• Recombination occurs when electrons and holes, which are moving in opposite directions in solar cell 100, combine with each other. Each time an electron-hole pair recombines in solar cell 100, charge carriers are eliminated, thereby reducing the efficiency of solar cell 100. Recombination may occur in the bulk silicon of wafer 110 or on either surface 105, 106 of wafer 110. In the bulk, recombination is a function of the number of defects in the bulk silicon. On the surfaces 105, 106 of wafer 110, recombination is a function of how many dangling bonds, i.e., unterminated chemical bonds, are present on surfaces 105, 106. Dangling bonds are found on surfaces 105, 106 because the silicon lattice of wafer 110 ends at these surfaces. These unterminated chemical bonds act as defect traps, which are in the energy band gap of silicon, and therefore are sites for recombination of electron-hole pairs.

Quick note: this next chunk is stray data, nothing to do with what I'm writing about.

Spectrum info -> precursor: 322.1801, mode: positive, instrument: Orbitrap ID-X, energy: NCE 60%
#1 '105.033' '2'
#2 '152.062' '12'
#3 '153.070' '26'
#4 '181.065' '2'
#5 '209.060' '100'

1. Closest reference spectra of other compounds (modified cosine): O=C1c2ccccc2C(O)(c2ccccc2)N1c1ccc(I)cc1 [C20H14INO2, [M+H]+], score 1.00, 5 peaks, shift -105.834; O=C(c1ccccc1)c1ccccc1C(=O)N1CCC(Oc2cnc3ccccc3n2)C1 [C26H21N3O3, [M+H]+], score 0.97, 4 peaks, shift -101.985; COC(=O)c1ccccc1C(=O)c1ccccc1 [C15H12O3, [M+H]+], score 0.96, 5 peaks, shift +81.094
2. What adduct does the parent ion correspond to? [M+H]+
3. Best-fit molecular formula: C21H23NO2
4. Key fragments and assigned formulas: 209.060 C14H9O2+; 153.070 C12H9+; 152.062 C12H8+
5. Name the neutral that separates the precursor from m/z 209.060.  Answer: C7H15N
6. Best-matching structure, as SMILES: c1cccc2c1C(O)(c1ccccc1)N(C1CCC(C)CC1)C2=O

• Thorough passivation of the surface of a solar cell greatly improves the efficiency of the solar cell by reducing surface recombination. As used herein, “passivation” is defined as the chemical termination of dangling bonds present on the surface of a silicon lattice. In order to passivate a surface of solar cell 100, such as surface 105, a dielectric layer 104 is typically formed thereon, thereby reducing the number of dangling bonds present on surface 105 by 3 or 4 orders of magnitude. For solar cell applications, dielectric layer 104 is generally a silicon nitride (Si3N4, also abbreviated SiN) layer, and the majority of dangling bonds are terminated with silicon (Si) or nitrogen (N) atoms. Passivation of the rear surface 106 of the solar cell also greatly reduces surface recombination. Thermal oxides are typically used for rear surface passivation. However, thermal oxides not only require a very high process temperature but also require longer process times which include sophisticated cleaning processes. Throughput, i.e., the rate at which solar cell substrates are processed, directly affects the cost of processing solar cell substrates. Low throughput of a thermal oxide deposition system ultimately increases solar cell cost. Film property non-uniformity, both wafer-to-wafer, i.e., variation between substrates, and within wafer, i.e., film variation across an individual substrate, may affect the performance of solar cells.